The United Kingdom isn’t the only one leaving the EU – there is also a high likelihood of Italy following the British Isle out of the Eurozone. Italy’s national debt currently stands at more than 2 Trillion Euros. This is an amount larger than any national debt in the Eurozone, with Italy’s Debt to GDP ration coming in at 130%. Further to this, leaders in the EU are concerned that Prime Minister Conte plans to increase the national debt even more; this can possibly push the entire Eurozone into a debt crisis not seen since 2009. At least that is what the price of Italian bonds seem to be suggesting with the spread on the 10-year bond yield topping 300. When that goes up, something is terribly wrong with that nation.
Democrats Win The Midterms
Political tensions in the US have been high since Donald Trump’s election in November 2016. Have we seen “peak resist” from the Democrats during the Kavanagh senate hearings and subsequent confirmation? I don’t think so. Despite President Trump’s latest “victory” with the confirmation of Judge Kavanagh, most generic polls have the Democrats leading Republicans by a wide margin. Sure, these pollsters have been wrong before – I for one believe that both the House and Senate races will be extremely tight. But have investor’s decided what would be a good election outcome for the economy and equities? Consider this; there is not a single Democrat in either the House or the Senate that voted in favour of the tax reform bill last year. Therefore what would a blue wave signal for the economy for 2020, or even earlier? The way I see things, there aren’t that many business-minded Democrats in the Midterm race and should a sufficient number of them win enough key seats, that makes tax-reversion more all the more likely.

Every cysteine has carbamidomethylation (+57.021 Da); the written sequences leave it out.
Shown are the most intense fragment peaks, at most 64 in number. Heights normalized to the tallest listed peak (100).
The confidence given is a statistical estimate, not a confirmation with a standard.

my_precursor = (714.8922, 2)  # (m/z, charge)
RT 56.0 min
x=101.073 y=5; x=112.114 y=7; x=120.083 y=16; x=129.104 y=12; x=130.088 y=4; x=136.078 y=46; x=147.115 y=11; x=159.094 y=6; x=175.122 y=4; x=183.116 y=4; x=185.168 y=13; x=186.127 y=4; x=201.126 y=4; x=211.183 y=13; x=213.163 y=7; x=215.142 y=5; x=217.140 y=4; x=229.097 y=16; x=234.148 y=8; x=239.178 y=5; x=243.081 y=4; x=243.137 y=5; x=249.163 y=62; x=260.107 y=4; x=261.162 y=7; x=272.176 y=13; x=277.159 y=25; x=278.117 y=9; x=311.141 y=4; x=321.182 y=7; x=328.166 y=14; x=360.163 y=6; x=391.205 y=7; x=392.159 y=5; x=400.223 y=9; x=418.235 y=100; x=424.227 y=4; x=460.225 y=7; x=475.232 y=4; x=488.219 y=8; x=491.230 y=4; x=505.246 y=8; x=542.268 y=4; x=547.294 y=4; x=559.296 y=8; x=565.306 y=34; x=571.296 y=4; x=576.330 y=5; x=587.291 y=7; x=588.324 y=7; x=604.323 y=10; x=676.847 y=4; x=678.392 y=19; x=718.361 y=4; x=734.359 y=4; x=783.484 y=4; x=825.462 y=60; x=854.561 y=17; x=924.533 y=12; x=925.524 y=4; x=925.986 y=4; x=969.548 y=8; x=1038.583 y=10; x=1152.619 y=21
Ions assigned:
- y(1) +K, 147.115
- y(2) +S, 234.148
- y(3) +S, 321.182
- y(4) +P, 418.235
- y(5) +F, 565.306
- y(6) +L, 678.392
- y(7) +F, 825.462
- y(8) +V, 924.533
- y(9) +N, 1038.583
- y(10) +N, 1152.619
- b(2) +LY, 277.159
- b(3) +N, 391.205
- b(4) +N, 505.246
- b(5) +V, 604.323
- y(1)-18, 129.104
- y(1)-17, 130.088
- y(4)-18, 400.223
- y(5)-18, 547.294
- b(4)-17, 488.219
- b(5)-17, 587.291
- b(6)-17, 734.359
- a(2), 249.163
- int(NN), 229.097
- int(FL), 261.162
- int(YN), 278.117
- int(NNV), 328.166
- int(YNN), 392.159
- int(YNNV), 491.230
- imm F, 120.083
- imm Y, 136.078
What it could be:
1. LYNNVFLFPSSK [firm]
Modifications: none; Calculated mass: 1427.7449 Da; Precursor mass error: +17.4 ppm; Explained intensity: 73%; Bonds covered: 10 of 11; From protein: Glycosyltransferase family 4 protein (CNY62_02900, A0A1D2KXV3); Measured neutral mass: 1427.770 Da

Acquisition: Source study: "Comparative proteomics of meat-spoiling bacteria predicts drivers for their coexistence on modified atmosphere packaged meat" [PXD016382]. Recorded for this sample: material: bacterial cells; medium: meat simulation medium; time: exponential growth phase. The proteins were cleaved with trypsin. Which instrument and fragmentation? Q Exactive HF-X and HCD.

We’re in October, in the late stages of an economic expansion, and there are too many flies in search of a windscreen. The market double topped and from a technical standpoint, this should put us at the early stages of a selling cycle. The Fed could try to comfort the markets, but with inflation on the rise, is left with little ability to de-escalate any selling panic in equities. But even if the Fed and other Central Banks abandoned their faint attempts at a tightening cycle, started easing again, this will send a signal to investors that something is wrong and might as well lead to further selling. More often than not, bear markets in equities is followed by a recession. How low can the market’s go? You can carry on reading more over here.